Rise in sticker price at public colleges outpaces that at private colleges for 5th year in a row.

The Chronicle of Higher Education recently published the following article on rising costs at public universities:

Rise in Sticker Price at Public Colleges Outpaces That at Private Colleges for 5th Year in a Row, by Beckie Supiano, October 26, 2011

The average price for tuition and fees at public four-year colleges was $8,244 for in-state students in 2011-12, up from $7,613 in 2010-11, an 8.3-percent increase. That percentage change drops to 7.0 percent if California—which had a 21-percent increase in tuition in that one-year period—is excluded.

Here in Wisconsin, in-state tuition and fees for the University of Wisconsin-Madison for the fall 2011 semester totaled $4,832.50, compared with $4,491.60 for the fall 2010 semester; in-state tuition and fees for UW-Milwaukee for the fall 2011 semester totaled $4,337.70, compared with $4,075.63 for the fall 2010 semester.   In percentage terms, the increases are 7.6% and 6.4%, respectively.

The basic message in this is that UW-Madison’s in-state tuition is still well below the national average, but the percentage increase is comparable to that experienced elsewhere.  In short, like elsewhere, the investment by the state of Wisconsin in making higher education affordable for all of its citizens is being dialed back.

We already knew this, of course.  But the latest massive hits to the UW-System budget, not reflected in the above figures,  are virtually certain to sharply accelerate the cost increases.    In fact,  if current trends continue, we can expect to see the distinction between private and public institutions become almost meaningless.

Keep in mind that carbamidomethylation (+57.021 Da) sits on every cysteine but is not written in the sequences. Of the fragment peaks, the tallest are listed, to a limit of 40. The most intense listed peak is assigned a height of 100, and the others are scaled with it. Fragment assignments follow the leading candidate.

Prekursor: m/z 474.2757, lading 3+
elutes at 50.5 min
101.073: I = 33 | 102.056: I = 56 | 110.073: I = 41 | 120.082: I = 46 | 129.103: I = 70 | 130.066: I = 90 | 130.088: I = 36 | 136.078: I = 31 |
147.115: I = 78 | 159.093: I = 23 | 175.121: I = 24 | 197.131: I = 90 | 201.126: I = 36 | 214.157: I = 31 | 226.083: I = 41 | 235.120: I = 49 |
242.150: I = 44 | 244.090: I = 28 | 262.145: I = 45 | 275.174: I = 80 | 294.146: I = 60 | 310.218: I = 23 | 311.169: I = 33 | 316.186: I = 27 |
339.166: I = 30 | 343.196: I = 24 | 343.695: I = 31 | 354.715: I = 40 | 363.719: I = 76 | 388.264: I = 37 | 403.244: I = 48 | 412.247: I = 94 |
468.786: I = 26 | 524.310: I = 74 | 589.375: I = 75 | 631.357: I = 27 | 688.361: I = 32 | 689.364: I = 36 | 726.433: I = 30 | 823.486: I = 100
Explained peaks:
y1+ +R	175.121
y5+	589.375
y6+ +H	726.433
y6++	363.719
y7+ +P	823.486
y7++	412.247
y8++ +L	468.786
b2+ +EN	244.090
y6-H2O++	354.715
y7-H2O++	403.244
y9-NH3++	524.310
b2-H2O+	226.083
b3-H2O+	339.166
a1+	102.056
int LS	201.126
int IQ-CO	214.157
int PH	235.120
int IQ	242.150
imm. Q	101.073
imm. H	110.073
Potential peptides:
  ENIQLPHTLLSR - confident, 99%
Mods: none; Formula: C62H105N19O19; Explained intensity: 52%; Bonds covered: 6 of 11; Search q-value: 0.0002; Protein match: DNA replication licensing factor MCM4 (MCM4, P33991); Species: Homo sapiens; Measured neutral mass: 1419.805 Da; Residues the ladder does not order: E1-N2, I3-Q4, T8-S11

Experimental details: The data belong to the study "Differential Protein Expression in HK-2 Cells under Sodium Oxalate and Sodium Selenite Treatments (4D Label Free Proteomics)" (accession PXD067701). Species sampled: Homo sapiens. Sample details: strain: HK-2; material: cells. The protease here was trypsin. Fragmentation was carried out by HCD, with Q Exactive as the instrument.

Is this really what the citizens of Wisconsin want?

 

This entry was posted in College costs, State-University Relations, The University Budget, The University System, The UW-Madison Campus. Bookmark the permalink.

One Response to Rise in sticker price at public colleges outpaces that at private colleges for 5th year in a row.

  1. Frank Rojas says:

    Yup, Now just deal with it and quit dreamiong anything else will happen and “save the day”. make a plan that reflects a best case scenario of no increases in state funding going forward after the latest budget cuts are in effect establishing a new lower base of around $400 Million. That’s about $100 million more than Michigan now gets and they seem to be doing just fine.

    Even if they have to increase instate tuition to the UM/PSU levels of around $12,000/yr that is a FAR cry from the $40k charged by most good privates. That $3000 increase applied to ALL UW students means about $120 million in new money of which 20-25% can go to improve fin aid. That leaves a net of around $90 million which puts the total tuition income plus state funding right about where it was at the peak two years ago. Or you bring in another 1000 out of staters per year eventually upping the total by 4,000. Same $120 Million bump less fin aid portion. And, no that won’t be hard to do Sara.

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